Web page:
Let's move into our final paragraph. He says now, that "School started out as places to educate kids and then became kind of a childcare for big kids." The imagery there... I would say imagery, you don't have to use imagery. You could say negative connotations. You could say metaphor. You could label it whatever you want. For me, I get this picture of a childcare with really old kids that are like teenagers running around in the cradles, kids in cots, playing with little games, and it's just nonsensical. In addition to this, by saying that school is like a childcare, he suggests that school isn't really a place that has children's best interests at heart; now they're part of the remand system.
Remand is legal jargon. I actually didn't even know what this word meant, so I had to look it up. But if you use jargon, you're using words from a certain field that most people won't be familiar with. So lawyers, obviously, will be really familiar with terms like being on being on bail, custody, defense, prosecution. Words like that, that say, for me, as an everyday person who might only know a little bit about the law, because I've watched quite a few legal dramas on TV, that's when it becomes jargon; when it's vocabulary that's beyond just the everyday person. So, here you could say that it's legal jargon and that he is now creating the picture of a school, not as a place for education, but a place where people are in custody. So, they're in custody of the school, which sounds terrible, doesn't it?
He goes on to keep using inclusive language. So, that is some repetition that is used throughout his piece. To sum up, he says, "You hear all these things about drop-in centers, buddies, big sister programs, peer support, and other schemes. Why can't we try some of these than hounding students endlessly?" Rhetorical question. It's interesting that he has now offered alternative solutions. This is something that may encourage other people to agree with him because he's not just slamming down the principal's suggestion, but he's offering his own solution to the problem. Which implies that he has carefully thought this through, and he has thought about other ways they can improve on absenteeism. Moreover, you could even say that maybe the principal hasn't been doing her job because if she had been trying drop-in centers, buddies, big sister program, maybe she wouldn't be at this point where she's trying to enforce the truancy policy.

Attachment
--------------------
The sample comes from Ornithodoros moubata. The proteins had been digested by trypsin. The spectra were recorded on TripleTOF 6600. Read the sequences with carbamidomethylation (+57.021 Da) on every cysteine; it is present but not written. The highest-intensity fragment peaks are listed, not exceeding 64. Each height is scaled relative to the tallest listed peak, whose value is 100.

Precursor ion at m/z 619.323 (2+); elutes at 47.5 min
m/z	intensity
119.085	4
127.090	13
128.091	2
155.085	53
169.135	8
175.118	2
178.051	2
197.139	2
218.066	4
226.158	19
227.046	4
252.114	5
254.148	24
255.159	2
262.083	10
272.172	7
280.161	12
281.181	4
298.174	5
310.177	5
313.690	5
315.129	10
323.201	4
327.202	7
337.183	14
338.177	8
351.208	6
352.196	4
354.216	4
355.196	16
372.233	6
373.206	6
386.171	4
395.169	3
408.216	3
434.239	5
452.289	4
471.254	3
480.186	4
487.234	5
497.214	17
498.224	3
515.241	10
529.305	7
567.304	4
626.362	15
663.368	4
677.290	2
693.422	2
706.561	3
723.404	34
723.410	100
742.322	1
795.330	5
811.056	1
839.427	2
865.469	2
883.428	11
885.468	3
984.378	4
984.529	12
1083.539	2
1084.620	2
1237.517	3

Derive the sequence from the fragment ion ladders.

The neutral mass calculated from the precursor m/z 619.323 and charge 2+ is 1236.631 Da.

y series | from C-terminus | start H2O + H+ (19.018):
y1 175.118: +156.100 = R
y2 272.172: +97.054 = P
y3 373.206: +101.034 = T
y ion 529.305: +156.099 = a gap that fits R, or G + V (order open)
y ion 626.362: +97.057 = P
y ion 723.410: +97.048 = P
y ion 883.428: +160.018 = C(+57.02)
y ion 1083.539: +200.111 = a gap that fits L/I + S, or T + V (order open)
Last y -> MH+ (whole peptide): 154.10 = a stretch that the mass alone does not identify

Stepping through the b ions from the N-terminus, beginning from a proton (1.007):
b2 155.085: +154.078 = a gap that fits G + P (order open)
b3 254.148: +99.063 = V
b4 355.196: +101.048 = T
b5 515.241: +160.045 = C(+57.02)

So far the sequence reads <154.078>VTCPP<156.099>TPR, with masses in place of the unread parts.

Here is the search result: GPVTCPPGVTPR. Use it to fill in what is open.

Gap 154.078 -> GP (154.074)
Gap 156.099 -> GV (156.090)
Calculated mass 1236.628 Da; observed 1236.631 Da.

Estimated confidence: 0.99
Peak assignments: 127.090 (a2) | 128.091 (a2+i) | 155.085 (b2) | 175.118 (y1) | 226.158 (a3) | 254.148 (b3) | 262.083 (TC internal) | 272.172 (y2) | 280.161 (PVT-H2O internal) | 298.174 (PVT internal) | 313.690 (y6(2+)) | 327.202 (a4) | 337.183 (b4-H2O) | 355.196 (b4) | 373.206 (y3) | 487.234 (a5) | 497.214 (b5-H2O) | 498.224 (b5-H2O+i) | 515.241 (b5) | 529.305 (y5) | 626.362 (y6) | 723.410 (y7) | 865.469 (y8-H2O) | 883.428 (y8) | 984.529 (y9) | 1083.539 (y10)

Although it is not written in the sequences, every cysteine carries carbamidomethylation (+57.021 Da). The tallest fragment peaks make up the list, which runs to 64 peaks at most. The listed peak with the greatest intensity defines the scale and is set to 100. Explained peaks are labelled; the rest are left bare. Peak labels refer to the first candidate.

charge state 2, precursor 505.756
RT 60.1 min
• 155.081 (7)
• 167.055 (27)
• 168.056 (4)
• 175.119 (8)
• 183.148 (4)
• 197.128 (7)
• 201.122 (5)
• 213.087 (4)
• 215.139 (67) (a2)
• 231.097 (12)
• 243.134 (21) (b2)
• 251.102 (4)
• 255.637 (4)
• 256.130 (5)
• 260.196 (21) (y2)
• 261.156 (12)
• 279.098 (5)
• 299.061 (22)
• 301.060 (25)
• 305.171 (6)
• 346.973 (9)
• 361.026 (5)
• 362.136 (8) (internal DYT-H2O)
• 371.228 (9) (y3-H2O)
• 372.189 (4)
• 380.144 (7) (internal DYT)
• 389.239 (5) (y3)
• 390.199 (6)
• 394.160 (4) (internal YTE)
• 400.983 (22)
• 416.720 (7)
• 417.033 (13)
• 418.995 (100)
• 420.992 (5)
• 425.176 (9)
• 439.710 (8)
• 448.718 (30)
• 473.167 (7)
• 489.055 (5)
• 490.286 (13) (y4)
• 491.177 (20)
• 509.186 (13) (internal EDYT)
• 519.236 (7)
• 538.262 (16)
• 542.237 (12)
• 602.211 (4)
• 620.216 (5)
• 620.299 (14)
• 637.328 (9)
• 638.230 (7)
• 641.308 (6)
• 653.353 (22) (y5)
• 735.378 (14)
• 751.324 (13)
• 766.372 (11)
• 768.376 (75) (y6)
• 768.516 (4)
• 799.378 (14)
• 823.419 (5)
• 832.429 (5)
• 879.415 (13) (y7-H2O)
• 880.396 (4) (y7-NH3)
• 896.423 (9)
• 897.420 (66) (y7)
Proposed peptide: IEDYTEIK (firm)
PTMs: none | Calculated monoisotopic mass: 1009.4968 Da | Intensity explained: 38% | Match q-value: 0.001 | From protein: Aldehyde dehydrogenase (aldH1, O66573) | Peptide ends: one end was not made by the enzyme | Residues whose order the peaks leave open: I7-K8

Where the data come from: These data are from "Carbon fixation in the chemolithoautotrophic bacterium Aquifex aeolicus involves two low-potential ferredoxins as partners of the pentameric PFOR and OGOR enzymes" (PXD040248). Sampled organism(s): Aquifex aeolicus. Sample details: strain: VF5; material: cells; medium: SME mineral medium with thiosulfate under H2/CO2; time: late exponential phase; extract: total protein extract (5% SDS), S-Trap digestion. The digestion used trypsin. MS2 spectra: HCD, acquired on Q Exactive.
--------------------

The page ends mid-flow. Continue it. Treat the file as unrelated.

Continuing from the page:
That's just where I'm going to leave it today. I didn't want this video to stretch out too long for you guys, so I didn't go into as much detail as I could have. But that's to say that there are plenty more language techniques for you guys to pick up. It's your job now to have a read of it again and see if you guys can find anything else. I'm going to respond to every single one of you who has analyzed something and left it in the comment section below.
I also wanted you guys to know that I have an online course called How to Achieve A+ in Language Analysis. If you're somebody who struggles with language analysis and you've found this video helpful, or you've liked my teaching style, then I encourage you to check it out. I've just updated some of the videos for 2018 so that it's up to date, and I share with you all the secrets that I discovered when I achieved A+ in my own language analysis SACs and in the exam when I was in year 12. I'll put it down in the description box just down below. And next week, we're going into part two of this article, where we're going to analyze Rosemary Collins' letter, so I'll see you guys then. Bye!
[Video 2 Transcription]
Hey guys, welcome to part two of the article that we'll be analyzing today on the topic of truancy. If you haven't watched my previous video where I analyze the first article in this language analysis, then I'll just put it in the card up above. But if you have, then you're ready to join me on this next part.
Last week, we looked into Tom Frost's speech, whereas this week we're going to be looking at Rosemary Collins. I will be looking down here, so don't mind me, and I'll be annotating live for you guys as we do this. So just to reinforce on what I said last week, I can't possibly go through every single language technique here with you, especially because I don't want this video to be too long. So I'll just be choosing the ones that stand out to me, and I'll be sharing with you the language technique that it's called or how I would call it, and why I think the author might use that in an attempt to persuade the audience.
So let's begin here with Rosemary Collins. So Rosemary herself is... I thought I can expand it. That's cool. All right. So Rosemary herself is a parent. We know that because of this down here. So she automatically uses her credentials from the get-go. So as somebody who uses their credentials, we may be more inclined as the audience to agree with what she's saying because, one, she's a parent, so she has a child at the school, and so therefore has their best interests at heart.